Disaster Medicine and Public Health Preparedness

Case Report

Epidemiology of Respiratory Health Outcomes Among World Trade Center Disaster Workers: Review of the Literature 10 Years After the September 11, 2001 Terrorist Attacks

Christine C. Ekenga c1 and George Friedman-Jiménez

ABSTRACT

Tens of thousands of workers participated in rescue, recovery, and cleanup activities at the World Trade Center (WTC) site in lower Manhattan after the terrorist attacks on September 11, 2001 (9/11). The collapse of the WTC resulted in the release of a variety of airborne toxicants. To date, respiratory symptoms and diseases have been among the most examined health outcomes in studies of WTC disaster workers. A systematic review of the literature on respiratory health outcomes was undertaken to describe the available information on new onset of respiratory symptoms and diseases among WTC disaster workers after September 11, 2001. Independent risk factors for respiratory health outcomes included being caught in the dust and debris cloud, early arrival at the WTC site, longer duration of work, and delaying mask and respirator use. Methodological challenges in epidemiologic studies of WTC disaster workers involved study design, exposure misclassification, and limited information on potential confounders and effect modifiers. In the 10 years after 9/11, epidemiologic studies of WTC disaster workers have been essential in investigating the respiratory health consequences of WTC exposure. Longitudinal studies along with continued medical surveillance will be vital in understanding the long-term respiratory burden associated with occupational WTC exposure. (Disaster Med Public Health Preparedness. 2011;5:S189–S196)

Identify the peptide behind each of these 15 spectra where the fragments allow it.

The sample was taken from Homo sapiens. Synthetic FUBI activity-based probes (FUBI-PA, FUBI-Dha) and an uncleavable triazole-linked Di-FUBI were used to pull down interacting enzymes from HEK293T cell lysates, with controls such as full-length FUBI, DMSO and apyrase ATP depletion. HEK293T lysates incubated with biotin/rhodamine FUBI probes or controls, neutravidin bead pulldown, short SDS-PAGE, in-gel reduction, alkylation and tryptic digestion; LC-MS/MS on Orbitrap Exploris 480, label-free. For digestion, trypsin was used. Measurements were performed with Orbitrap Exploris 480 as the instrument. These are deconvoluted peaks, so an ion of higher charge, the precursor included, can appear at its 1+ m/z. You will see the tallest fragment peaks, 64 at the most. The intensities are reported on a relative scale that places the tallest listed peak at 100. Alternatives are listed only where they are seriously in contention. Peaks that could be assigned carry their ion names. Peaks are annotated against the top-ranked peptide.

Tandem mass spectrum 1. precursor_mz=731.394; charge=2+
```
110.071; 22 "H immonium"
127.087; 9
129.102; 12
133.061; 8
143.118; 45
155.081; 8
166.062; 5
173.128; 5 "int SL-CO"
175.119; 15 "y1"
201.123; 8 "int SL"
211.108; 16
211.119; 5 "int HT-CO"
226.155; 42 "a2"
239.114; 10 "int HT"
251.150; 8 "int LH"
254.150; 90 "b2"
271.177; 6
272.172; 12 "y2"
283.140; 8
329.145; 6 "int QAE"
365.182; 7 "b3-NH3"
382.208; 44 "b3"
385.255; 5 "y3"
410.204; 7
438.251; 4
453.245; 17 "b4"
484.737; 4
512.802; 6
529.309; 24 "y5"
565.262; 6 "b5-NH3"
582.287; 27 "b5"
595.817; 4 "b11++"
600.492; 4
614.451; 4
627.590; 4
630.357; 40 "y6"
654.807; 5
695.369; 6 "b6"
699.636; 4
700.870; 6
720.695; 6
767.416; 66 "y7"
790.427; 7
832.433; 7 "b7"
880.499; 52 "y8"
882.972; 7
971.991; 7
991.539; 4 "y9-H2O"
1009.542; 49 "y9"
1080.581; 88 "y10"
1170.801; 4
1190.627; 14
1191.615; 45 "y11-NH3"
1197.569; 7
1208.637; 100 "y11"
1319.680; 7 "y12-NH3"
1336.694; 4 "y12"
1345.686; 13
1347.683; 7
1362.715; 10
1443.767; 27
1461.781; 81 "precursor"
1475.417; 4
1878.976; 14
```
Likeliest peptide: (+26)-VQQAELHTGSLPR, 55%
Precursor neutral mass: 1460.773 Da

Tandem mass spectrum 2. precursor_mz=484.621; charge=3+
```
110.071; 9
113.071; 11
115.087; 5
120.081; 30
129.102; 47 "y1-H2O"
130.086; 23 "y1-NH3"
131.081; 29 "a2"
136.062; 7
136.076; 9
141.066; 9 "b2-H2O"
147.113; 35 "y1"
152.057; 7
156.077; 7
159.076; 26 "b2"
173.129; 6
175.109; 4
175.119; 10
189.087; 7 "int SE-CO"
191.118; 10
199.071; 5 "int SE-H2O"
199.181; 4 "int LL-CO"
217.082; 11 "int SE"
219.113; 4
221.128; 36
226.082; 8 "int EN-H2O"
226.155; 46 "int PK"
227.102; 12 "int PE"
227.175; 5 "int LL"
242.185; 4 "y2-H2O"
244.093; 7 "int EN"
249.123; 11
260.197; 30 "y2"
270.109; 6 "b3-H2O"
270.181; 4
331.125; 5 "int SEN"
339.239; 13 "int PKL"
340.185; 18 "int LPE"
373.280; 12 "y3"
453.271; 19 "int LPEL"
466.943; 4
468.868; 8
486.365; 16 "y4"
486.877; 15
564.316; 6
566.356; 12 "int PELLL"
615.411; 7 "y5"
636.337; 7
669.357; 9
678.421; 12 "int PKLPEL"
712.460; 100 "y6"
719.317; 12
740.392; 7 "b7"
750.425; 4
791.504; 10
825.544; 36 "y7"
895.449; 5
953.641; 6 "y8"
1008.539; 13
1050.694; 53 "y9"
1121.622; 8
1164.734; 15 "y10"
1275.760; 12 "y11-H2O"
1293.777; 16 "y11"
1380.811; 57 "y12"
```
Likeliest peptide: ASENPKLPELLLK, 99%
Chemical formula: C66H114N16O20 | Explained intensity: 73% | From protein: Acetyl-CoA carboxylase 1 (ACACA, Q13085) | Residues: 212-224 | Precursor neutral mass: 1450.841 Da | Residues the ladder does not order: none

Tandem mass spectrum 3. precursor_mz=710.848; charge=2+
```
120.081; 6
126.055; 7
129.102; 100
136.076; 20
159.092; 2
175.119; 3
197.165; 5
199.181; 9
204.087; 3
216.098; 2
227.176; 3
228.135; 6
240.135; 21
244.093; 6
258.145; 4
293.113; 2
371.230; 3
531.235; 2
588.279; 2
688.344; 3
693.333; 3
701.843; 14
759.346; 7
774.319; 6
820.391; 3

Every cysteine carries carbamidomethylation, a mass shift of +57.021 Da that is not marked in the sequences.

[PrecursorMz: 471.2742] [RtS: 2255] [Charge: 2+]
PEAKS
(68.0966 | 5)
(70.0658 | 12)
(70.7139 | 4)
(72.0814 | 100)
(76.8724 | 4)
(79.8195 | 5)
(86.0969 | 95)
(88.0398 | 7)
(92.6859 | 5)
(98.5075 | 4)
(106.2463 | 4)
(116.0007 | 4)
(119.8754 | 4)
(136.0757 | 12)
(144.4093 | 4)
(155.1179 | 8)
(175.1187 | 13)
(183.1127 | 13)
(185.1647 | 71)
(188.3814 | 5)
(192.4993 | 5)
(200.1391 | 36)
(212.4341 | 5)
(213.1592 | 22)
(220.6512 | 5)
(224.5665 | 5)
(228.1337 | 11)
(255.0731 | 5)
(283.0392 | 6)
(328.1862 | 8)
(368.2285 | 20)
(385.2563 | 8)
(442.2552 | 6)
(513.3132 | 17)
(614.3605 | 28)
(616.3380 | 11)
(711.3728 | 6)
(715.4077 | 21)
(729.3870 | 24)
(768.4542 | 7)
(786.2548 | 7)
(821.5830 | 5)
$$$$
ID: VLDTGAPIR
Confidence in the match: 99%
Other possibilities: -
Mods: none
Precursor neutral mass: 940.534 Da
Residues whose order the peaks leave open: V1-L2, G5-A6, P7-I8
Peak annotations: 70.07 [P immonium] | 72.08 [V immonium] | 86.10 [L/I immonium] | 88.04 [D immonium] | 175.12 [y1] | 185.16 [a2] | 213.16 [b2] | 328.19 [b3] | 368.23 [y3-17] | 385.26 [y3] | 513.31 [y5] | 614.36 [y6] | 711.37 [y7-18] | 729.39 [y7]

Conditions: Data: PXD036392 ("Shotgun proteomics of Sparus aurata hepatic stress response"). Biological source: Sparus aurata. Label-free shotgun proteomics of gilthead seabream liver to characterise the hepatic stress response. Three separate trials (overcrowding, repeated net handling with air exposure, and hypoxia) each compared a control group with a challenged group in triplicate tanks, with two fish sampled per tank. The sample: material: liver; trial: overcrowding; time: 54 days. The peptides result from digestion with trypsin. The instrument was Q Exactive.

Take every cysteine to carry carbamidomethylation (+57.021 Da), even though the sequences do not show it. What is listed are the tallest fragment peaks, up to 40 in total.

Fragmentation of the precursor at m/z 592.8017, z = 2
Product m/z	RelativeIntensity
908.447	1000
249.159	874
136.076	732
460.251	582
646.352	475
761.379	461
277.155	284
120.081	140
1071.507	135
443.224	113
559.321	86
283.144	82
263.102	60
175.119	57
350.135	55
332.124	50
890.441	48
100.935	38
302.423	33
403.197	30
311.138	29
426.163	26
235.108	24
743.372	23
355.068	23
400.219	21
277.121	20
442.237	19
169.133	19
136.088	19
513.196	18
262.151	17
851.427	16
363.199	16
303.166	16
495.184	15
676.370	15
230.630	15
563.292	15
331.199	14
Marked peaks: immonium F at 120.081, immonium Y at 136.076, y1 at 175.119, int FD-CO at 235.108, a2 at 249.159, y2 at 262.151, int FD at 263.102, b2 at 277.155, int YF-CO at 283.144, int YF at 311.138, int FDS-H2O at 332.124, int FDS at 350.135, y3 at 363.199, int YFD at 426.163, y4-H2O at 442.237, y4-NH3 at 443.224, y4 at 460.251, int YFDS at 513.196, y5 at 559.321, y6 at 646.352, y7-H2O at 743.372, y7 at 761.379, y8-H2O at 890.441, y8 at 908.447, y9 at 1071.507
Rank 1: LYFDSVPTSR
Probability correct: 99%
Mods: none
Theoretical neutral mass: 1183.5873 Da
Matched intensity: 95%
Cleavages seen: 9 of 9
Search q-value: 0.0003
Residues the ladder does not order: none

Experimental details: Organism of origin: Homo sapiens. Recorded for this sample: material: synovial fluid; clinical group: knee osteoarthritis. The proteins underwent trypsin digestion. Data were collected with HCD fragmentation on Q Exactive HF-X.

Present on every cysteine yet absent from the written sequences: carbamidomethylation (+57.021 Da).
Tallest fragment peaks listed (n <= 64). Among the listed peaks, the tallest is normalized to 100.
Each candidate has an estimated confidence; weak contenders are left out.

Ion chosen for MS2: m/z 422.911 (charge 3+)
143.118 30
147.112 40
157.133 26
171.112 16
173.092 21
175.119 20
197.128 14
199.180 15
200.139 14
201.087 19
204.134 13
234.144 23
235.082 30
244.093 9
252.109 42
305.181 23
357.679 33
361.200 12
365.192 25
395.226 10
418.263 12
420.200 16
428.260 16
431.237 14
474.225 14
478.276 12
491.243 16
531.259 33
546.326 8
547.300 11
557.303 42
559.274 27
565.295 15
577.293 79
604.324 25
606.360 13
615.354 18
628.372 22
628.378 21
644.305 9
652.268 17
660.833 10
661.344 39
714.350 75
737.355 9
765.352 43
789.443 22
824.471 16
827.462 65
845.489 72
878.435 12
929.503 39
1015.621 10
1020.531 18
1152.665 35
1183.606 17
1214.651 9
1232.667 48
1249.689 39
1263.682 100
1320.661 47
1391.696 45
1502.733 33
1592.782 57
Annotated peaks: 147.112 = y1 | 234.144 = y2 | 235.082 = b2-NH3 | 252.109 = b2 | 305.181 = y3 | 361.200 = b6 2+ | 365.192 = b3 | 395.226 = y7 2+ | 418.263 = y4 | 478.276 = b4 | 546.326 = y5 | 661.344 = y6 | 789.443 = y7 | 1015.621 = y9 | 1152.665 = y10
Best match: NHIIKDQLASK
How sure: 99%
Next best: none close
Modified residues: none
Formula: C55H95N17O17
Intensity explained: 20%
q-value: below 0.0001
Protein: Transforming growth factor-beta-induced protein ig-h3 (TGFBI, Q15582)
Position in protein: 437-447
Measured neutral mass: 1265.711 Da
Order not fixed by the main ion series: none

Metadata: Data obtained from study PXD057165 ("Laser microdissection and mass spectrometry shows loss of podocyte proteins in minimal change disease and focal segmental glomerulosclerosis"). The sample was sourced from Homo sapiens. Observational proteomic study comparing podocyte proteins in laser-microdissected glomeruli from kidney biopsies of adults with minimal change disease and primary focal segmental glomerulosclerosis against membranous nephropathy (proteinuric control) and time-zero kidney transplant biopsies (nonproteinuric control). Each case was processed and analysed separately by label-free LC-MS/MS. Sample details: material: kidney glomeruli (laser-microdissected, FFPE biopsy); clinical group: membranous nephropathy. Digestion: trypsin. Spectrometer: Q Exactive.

(Received June 10 2011)

(Accepted July 22 2011)

Key Words:

  • September 11 terrorist attacks;
  • epidemiology;
  • occupational diseases;
  • respiratory tract diseases;
  • disasters;
  • terrorism;
  • disaster response;
  • occupational health;
  • respiratory tract diseases;
  • pulmonary diseases, chronic obstructive

Correspondence

c1 Correspondence: Address correspondence and reprint requests to Dr Christine C. Ekenga, Department of Environmental Medicine, NYU School of Medicine, 650 First Ave, New York, NY 10016 (e-mail: Christine.Ekenga@nyumc.org).

Author Affiliation: Dr Ekenga is with the Department of Environmental Medicine, New York University School of Medicine.